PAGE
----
“A STUDENT IS NOT ABOVE HIS TEACHER:” AN EXAMINATION OF THE POSSIBLE DISCPLE-TEACHER RELATIONSHIP BETWEEN JOHN THE BAPTIST AND JESUS OF NAZARETH

Open Access
Author:
Actis-Grande, Michael
Area of Honors:
Classics and Ancient Mediterranean Studies
Degree:
Bachelor of Arts
Document Type:
Thesis
Thesis Supervisors:
  • Paul Dilley, Thesis Supervisor
  • Paul Chandler Dilley, Thesis Supervisor
  • Paul B Harvey, Thesis Supervisor
  • Mary Lou Z Munn, Honors Advisor
Keywords:
  • Historical Jesus
  • New Testament
Abstract:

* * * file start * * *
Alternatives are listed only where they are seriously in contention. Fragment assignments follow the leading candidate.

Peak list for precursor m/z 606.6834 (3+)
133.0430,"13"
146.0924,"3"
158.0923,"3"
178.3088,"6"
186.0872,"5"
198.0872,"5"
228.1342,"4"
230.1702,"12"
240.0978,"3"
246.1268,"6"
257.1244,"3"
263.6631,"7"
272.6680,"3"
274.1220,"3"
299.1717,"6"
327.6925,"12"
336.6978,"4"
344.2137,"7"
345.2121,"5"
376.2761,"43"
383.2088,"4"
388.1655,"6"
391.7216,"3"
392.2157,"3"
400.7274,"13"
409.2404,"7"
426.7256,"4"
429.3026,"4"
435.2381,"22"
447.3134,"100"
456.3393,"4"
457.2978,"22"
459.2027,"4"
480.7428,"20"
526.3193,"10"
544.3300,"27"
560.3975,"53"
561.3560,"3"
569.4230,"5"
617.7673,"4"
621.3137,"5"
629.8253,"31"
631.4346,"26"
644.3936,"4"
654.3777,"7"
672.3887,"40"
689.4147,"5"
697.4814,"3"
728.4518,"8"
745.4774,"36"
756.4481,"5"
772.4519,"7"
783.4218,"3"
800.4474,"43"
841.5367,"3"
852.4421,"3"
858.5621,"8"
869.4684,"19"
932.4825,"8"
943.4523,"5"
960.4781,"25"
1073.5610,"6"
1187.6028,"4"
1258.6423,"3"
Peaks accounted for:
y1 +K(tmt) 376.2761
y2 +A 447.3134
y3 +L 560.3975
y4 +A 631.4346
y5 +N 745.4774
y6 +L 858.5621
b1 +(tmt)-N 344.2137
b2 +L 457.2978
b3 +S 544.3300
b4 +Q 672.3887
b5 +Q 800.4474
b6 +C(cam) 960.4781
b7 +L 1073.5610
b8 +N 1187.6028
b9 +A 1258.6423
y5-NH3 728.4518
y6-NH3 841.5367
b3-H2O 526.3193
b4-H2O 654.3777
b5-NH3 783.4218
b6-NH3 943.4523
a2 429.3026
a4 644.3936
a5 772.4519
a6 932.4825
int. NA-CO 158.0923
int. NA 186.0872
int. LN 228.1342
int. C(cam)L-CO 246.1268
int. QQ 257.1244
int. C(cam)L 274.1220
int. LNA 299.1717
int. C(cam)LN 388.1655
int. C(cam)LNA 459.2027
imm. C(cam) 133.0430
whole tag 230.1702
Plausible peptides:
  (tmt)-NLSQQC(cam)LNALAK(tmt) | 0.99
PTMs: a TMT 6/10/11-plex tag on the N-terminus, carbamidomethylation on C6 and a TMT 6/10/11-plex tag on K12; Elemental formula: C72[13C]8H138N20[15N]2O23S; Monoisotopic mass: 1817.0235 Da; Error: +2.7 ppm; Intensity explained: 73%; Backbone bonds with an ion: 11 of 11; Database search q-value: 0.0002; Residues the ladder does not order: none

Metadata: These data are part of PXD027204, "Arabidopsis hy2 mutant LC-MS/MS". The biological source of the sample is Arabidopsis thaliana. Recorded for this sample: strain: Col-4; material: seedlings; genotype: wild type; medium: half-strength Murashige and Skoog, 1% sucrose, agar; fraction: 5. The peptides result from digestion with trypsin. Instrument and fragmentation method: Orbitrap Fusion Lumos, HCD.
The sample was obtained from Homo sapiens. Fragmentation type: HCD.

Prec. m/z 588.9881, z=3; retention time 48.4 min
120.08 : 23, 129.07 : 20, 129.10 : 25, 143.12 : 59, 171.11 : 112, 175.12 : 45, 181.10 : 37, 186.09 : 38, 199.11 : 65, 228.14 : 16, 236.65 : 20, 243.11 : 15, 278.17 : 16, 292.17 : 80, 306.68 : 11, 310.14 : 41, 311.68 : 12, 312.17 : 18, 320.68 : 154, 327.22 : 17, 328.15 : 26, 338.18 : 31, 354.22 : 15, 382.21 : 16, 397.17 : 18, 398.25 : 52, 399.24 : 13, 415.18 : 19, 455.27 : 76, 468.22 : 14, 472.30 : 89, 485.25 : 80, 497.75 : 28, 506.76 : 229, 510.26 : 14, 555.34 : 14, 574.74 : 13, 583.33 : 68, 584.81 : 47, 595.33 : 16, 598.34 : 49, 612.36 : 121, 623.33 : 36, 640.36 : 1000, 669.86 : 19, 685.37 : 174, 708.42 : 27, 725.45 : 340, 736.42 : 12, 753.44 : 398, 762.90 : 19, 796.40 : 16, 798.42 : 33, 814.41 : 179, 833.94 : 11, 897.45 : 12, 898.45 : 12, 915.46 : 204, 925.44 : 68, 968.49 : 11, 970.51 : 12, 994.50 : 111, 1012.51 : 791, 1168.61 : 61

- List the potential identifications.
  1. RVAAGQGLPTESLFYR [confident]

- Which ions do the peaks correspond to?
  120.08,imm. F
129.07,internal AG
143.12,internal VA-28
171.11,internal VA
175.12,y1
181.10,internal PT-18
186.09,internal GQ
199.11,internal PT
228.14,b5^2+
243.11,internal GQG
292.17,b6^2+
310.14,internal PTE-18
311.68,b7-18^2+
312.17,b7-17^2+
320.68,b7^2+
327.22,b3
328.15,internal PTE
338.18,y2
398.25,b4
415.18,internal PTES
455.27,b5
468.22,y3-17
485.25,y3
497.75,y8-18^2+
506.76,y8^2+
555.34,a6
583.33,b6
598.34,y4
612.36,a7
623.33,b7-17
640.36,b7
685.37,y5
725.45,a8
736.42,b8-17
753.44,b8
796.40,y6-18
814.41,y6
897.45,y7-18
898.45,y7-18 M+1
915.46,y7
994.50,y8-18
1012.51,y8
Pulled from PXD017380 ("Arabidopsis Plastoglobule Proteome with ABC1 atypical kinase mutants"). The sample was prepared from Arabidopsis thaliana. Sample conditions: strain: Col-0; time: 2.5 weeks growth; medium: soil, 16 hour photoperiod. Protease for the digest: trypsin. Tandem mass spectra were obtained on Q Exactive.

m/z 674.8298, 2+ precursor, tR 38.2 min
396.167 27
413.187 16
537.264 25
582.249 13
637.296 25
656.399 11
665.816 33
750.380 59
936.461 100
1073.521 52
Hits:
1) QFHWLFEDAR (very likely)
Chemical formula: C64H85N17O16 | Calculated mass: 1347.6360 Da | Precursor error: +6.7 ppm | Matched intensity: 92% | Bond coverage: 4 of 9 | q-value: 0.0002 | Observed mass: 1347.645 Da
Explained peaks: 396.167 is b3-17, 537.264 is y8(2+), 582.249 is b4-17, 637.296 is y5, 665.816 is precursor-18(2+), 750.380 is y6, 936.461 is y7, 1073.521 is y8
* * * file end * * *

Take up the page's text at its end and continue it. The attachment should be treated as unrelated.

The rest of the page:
The idea that Jesus of Nazareth once began his ministry under the guidance of John the Baptist is a theory well known among scholars of the historical Jesus but virtually unknown to the general populace, despite the fact that it may be the key to understanding the historical Jesus. Ancient religious leaders can often be interpreted properly by examining their similiarities and differences with their teachers. Yet, because Jesus of Nazareth is seen by Christians as the Son of God, many assume wrongly assume that he required no teacher and that he never changed his mind with regards to his view of the kingdom of God. A major focus of this thesis is not only to provide evidence for the discipleship of Jesus by John but also examine how and why Jesus eventually decided to diverge from his teacher and form his own group of disciples. As such, I have agreed with much of the evidence put forth by scholars in the past, particuarly Gerd Thiessen, in proving the disciple-teacher relationship. But at the same time I have attempted to take their arguments even further to see how Jesus consciously altered or kept certain aspects of the Baptist’s worldview after his baptism and possible discipleship. In other words, while previous authors have often simply attempted to authenticate the discipleship of Jesus by John, in the second part of the thesis, I will essentially take that fact as granted and move on from there. Careful examination will reveal that Jesus began his career as a disciple of John and accordingly underwent his baptism ritual, which was an expression of conversionary repentance and mediation of divine forgiveness based on Yahweh’s metaphorical ablutions in the Old Testament. This makes it possible that Jesus was initially attracted to John’s offer of forgiveness because he felt he was burdened by guilt and under God’s wrath should he return imminently. Later, Jesus’ ability to perform miracles, together with the failure of John’s predicted apocalypse to come about, led him to forge his own eschatology while still holding to some of John’s basic framework of the coming kingdom.